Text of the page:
He then returned to the point of landing, contacted the commanders of the two battalions (Lt. Cols. Conrad C. Simmons and Carlton O. MacNeely), and coordinated the attack. Roosevelt's famous quote was, "We’ll start the war from here!" These impromptu plans worked successfully and with little confusion. With artillery landing close by, each followup regiment was personally welcomed on the beach by a cool, calm and collected Roosevelt, who inspired all by humor and confidence. He pointed almost every regiment to its changed objectives. For his actions on Utah beach, Roosevelt was later awarded the Medal of Honor.

The German forces responsible for the defense of the beach were elements of the 709th Infantry Division, commanded by Generalleutnant Karl-Wilhelm von Schlieben, and the 352nd Infantry Division, commanded by Generalleutnant Dietrich Kraiss.

Success

By the end of D-Day, some 23,250 troops had safely landed on the beach, along with 1,700 vehicles. Only about 200 casualties were recorded during the landings. Several factors contributed to the success at Utah compared to the bloody battle at nearby Omaha:

  • Fewer German fortifications: The defense of the area was largely based on flooding the coastal plain behind the beaches, and there were fewer bunkers.
  • Effective pre-invasion bombardment: Many of the known large bunkers, such as the coastal battery near Saint-Martin-de-Varreville, were destroyed from the air prior to D-Day. B-26 Marauder medium bombers of the U.S. Ninth Air Force, flying below 5,000 feet (1,500 m), provided close air support for the assaulting forces.
  • DD tanks: Nearly all of these swimming tanks made the beach because they were launched half as far out as at Omaha and were able to steer into the current more effectively to avoid swamping in the rough seas.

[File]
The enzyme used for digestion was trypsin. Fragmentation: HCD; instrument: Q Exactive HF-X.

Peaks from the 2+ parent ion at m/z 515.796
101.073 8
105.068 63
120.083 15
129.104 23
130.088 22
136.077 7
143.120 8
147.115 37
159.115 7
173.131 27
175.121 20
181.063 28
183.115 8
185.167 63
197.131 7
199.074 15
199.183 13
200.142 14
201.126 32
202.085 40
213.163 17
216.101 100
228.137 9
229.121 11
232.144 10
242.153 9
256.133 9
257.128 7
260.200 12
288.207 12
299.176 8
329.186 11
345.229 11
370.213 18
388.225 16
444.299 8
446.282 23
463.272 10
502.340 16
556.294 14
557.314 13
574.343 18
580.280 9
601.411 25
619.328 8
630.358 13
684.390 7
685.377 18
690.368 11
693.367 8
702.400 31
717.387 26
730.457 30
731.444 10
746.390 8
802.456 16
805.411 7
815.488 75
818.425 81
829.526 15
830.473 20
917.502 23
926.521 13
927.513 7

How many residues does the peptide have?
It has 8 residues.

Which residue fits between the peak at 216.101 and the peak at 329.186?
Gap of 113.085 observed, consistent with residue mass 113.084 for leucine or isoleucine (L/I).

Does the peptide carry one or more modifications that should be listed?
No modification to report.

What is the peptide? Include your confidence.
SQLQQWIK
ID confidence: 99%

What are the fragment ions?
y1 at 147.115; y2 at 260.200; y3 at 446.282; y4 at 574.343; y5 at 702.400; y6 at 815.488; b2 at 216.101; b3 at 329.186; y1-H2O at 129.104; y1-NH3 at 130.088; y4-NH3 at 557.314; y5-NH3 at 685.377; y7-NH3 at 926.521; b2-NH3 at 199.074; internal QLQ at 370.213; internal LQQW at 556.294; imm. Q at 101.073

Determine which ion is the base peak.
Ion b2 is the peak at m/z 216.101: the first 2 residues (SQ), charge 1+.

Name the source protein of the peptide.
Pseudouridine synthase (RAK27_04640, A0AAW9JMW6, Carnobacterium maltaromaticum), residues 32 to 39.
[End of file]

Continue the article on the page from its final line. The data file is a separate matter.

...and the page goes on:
• Mis-landings: Because most of the invasion force landed opposite Exit 2, this one was the most used; other exits were more heavily fortified.
  • Paratroopers: The most significant difference was the 13,000 men from the 101st Airborne Division and the 82nd Airborne Division already fighting inland. For 5 hours before the first Utah landings, the paratroopers (and glider forces) had been fighting their way out toward the beach, clearing the enemy from positions along the exits. The paratroopers also greatly confused the enemy and prevented any significant counterattack to the landing area.

The true cost of Utah Beach is reflected in the heavy airborne casualties: The 101st alone lost about 40% of its forces on D-Day. Also, the 1,000 casualties during Exercise Tiger, a practice run for the Utah assault, also could be considered part of the price for D-Day.

Notable people on Utah Beach

Utah beach song

In June 1994, the town of Carentan (Normandy), near Sainte-Mère-Eglise, produced an important show to commemorate its liberation by the 101st airborne forces in June 1944. This song, written by Daniel Bourdelès, is extracted from this show.

Utah Beach

Lace waves on its bared back
the beach is soft and hurtless
pulling on it the sea rollers
as we ride up a blanket
They won't keep cold our memories
kings can born and die in the future

White balls are bouncing lights
pushed by the children laughs
These are immensely songs of peace
in this ambush world
Utah Beach colored it is almost beautiful
even with its all on edge pain

The old requiem long shivers
always undulate on the beach
Seaweed make chrysanthemum dreams
on the shell marble
Some ladies go on a pilgrimage
between Sainte-Mère-Eglise and clouds

Original French song written by Daniel Bourdelès in the CD "La mémoire du ciel".

See also

References

  • Much of this text is taken from the official US Military History Utah Beach to Cherbourg, written by Roland G. Ruppenthal. This work is in the public domain.
  • A short film entitled A Soldier's War, tells the story of a fictional squad that lands on Utah Beach and moves inland to link up with the 101st Airborne Division. The film reflects more on the psychological and personal effects of war, rather than on action sequences.

External links